Turkish President Recep Tayyip Erdogan’s heightened nationalist rhetoric towards Greece, his expansionist policies and the crisis in US-Turkey relations have stirred deep concerns in Athens for a number of reasons, including Washington’s possibly decreased leverage in impeding a potential hostile act Ankara against Greece or Cyprus.
At the same time, Athens is sticking to its support for EU-Turkey ties, albeit on a more limited basis, and is not about to attempt to block the upcoming EU-Turkey meeting in Varna, Bulgaria.
Erdogan is charging that the EU has adopted a double standard in dealing with Greece and Turkey, with a bias against Ankara. “The EU supported Greece during its economic crisis, offering 400 billion euros. When countries with oil and gas deposits face problems, they help them, naturally with quid pro quos. When Turkey has problems, they turn their back on us,” he declared last Wednesday.
A day later, Erdogan blasted the US for establishing 20 bases in Syria. “That already signals WW III. We must be prepared for all eventualities,” he said.
His sharp nationalist shift, along with a change in the electoral law, have led to his alliance with the ultra-nationalist grey wolves of the Nationalist Action Party (MHP), with the essential absorption of the extremist party in his AK party, in a bid to secure over 50 percent of the vote in the first round of the next elections.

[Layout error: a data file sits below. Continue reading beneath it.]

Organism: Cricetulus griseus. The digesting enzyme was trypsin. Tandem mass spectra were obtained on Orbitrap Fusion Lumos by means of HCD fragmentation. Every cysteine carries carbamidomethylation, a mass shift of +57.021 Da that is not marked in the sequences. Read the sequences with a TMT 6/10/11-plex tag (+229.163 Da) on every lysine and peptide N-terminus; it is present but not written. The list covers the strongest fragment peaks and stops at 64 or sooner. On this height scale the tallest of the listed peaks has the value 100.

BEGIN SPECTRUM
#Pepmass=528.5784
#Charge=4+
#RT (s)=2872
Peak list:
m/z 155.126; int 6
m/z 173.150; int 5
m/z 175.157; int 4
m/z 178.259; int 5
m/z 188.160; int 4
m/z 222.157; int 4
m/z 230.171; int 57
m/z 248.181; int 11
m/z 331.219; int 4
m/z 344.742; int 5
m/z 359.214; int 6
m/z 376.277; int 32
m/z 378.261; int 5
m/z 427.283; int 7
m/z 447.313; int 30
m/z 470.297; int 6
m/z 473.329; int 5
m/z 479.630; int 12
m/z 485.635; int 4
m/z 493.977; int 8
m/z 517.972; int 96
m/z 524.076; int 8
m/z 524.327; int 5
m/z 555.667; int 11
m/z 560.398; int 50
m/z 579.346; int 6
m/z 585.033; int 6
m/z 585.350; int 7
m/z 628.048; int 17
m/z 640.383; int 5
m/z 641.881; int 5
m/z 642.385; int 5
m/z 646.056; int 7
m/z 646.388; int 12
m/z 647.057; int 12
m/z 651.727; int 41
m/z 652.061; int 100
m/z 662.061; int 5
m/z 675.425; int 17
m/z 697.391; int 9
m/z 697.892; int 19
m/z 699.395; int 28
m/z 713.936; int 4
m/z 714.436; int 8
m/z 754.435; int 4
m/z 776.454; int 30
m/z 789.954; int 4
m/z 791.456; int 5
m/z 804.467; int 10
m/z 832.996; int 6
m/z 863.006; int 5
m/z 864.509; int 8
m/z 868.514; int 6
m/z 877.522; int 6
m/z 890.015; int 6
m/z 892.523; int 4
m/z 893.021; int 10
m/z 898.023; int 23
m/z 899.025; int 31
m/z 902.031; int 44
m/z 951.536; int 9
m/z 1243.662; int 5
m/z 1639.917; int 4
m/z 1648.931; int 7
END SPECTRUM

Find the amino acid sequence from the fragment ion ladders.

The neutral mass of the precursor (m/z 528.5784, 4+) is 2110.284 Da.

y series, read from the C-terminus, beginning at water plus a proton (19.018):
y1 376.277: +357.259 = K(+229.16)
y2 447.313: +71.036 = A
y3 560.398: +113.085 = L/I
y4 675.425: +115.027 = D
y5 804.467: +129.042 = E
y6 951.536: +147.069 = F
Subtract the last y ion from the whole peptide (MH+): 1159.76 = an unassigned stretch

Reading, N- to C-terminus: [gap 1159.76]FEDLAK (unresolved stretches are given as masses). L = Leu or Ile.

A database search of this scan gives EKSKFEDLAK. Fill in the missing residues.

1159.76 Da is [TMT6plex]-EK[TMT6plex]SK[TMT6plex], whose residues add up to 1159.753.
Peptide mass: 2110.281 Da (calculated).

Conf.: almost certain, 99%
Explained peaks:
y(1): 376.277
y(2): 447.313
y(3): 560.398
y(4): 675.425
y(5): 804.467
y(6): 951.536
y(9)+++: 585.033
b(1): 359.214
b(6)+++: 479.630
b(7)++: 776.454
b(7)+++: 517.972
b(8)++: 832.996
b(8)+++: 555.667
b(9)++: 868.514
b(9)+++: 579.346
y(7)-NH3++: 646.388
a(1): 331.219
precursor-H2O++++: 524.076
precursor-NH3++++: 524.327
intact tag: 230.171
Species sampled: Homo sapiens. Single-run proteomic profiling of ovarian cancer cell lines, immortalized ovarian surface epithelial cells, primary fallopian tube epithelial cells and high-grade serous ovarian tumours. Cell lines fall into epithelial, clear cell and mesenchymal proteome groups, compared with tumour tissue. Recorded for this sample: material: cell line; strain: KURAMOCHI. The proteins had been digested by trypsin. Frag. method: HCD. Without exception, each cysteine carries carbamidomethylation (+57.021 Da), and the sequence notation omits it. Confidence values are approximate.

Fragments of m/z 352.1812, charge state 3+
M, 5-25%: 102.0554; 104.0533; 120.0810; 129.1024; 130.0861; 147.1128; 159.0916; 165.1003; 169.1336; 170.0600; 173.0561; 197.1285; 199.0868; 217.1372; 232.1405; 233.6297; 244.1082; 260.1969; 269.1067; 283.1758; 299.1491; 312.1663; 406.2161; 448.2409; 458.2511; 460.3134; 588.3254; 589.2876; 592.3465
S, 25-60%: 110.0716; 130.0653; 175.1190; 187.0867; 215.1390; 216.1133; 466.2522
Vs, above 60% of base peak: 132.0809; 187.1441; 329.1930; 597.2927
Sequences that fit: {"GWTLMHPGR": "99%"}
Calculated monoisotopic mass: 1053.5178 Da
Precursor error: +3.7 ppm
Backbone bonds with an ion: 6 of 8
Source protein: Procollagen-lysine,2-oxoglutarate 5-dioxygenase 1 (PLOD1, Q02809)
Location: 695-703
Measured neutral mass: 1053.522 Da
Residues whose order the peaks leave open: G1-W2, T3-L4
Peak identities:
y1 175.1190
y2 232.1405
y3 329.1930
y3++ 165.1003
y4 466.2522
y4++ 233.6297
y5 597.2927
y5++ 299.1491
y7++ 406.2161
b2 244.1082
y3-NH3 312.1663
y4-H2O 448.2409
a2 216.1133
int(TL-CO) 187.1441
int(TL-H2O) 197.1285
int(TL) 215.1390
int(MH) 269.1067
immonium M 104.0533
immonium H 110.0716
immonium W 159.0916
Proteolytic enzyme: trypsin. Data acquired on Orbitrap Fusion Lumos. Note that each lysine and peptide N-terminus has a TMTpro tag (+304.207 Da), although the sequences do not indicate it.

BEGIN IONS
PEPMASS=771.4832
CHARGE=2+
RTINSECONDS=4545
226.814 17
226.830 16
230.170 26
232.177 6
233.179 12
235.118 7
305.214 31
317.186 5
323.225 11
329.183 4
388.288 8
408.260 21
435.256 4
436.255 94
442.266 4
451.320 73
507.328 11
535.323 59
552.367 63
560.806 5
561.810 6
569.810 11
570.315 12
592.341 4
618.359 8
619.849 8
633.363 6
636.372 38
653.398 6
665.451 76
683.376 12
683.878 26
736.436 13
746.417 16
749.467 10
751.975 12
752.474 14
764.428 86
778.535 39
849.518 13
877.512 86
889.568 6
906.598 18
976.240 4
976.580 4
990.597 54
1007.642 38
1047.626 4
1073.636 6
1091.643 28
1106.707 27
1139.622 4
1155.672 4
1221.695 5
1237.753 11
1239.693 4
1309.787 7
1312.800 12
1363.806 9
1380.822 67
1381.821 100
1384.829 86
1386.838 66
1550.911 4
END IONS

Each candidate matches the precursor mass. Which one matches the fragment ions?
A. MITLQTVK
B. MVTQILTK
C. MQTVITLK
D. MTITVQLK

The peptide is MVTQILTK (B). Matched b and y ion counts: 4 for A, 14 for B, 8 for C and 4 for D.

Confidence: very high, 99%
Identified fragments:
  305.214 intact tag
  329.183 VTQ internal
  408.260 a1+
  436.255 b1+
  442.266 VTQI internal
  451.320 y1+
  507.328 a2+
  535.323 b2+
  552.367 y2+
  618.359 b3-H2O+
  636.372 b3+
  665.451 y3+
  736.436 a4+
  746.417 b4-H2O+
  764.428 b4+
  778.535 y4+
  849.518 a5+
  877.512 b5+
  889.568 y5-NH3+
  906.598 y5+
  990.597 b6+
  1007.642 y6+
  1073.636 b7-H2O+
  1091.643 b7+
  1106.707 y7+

Meanwhile, Athens is hoping for a positive signal from Ankara on the return of two Greek army officers, who were captured at the Evros border and remain jailed in Turkey, before the March 22-23 EU summit.
Otherwise the Greek side will move to heighten diplomatic pressure wherever it can. The only positive sign is that Turkish authorities reportedly have not discovered on the officers’ cell phones any evidence of military espionage, but that does not guarantee a swift trial and resolution of a particularly thorny issue.
The scheduled 26 March EU summit in Varna, at which Erdogan will meet with European Council President Donald Tusk, European Commission President Jean-Paul Juncker, and Bulgarian PM Bojko Borisov, whose country holds the rotating EU presidency, will almost certainly go forward, and indeed the agenda has largely been set by Turkey.
The Commissioners of Migration and Humanitarian aid, Dimitris Avramopoulos and Christos Stylianidis respectively, had already approved the disbursal of the 2018-2019 three billion euro aid package for Turkey to manage migrant flows, which was announced recently. Ankara is also demanding an upgrade of the EU-Turkey customs union.
Athens and Nicosia are expected to demand that their EU partners, in the Brussels summit’s conclusions, include a paragraph warning against Turkish provocations against them, but that may be difficult at a time when the paramount concern of the EU is stemming migrant flows from Turkey.
The migrant issue was the focus of Erdogan’s telephone discussions with Angela Merkel last Thursday, and Berlin is not expected to table demands on Athens’ behalf at this juncture, not least because of economic interests
According to Deutsche Welle, Berlin has delivered large weapons orders to Ankara for its Syria operations, and Turkey is eyeing an upgrade of its Leopard tanks, with a system to neutralise bazookas projectiles.